New Algorithms Shown to Accelerate Biopharmaceutical Process

Research selected as editor’s choice by Biotechnology and Bioengineering

TROY, N.Y. – Biopharmaceuticals are necessary, life-saving tools. But the process for making them is time-consuming and costly, particularly when it comes to the process of purification – the removal of unwanted elements like proteins, viruses, and DNA.

A team of chemical and biological engineers at Rensselaer Polytechnic Institute has developed a method that significantly cuts down the amount of time needed for the purification process, laying the groundwork for faster, less expensive drug production. The findings were recently published in Biotechnology and Bioengineering, where the article was named an editor’s choice.

“We’re developing new technologies, new processes, and new modeling techniques for more efficient engineering processes for making drugs,” said Steven Cramer, an endowed chair professor of chemical and biological engineering at Rensselaer who led this research.

Choosing which purification process to use on a biopharmaceutical is known as the process development phase. In this paper, Cramer and his team show that they can cut down the amount of time that process takes from months to days by employing screening methods and computer algorithms the Rensselaer researchers have developed.

Those screening methods, which help the team know exactly which unwanted molecules need to be removed, were developed after the researchers collected a large amount of data and built a database. The database enabled the team to develop computer algorithms to rank which sequences of chromatographic processes – methods of separating molecules – will work best.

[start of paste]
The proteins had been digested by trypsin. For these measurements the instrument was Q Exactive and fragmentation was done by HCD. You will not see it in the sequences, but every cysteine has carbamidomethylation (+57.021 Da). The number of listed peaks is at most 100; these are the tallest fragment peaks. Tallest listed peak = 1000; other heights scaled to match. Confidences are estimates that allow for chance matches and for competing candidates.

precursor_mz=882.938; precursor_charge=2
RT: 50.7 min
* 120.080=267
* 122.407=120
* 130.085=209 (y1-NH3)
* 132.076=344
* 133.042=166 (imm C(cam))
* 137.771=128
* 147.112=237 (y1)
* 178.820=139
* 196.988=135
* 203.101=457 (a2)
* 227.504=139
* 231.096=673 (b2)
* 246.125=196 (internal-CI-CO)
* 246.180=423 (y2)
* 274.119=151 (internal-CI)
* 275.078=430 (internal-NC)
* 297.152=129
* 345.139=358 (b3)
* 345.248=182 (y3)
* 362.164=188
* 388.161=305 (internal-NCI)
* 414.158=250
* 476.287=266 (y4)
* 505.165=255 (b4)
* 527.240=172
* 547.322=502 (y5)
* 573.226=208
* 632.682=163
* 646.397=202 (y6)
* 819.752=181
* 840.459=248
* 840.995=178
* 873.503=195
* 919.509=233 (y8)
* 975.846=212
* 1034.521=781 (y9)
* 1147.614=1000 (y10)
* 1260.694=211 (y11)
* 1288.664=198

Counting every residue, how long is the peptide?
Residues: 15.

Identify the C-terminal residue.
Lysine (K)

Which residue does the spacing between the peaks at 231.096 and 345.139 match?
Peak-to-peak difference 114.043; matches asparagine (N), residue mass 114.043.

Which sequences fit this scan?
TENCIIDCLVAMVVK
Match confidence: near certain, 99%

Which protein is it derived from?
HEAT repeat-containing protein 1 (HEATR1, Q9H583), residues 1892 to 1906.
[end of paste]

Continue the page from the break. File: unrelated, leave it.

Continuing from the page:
“Using this new way, we were able to develop an overall process in one week, in contrast to typical time frames of four to six months,” Cramer said. “We bring all the data together in our in silico modeling tool and the computer gives us a ranking of which processes to evaluate in the lab.”

When Cramer’s team took the recommendations made by their algorithms into the lab, they found that the processes the computer suggested, worked. The successful results suggest, Cramer said, a new platform-like approach for rapidly designing purification processes.

Cramer is a member of the Center for Biotechnology and Interdisciplinary Studies, where faculty work together across disciplines to develop innovative solutions to pressing challenges. His lab is currently working on other projects aimed at increasing process efficiency and improved drug purity, including three projects with the National Institute for Innovation in Manufacturing Biopharmaceuticals (NIIMBL).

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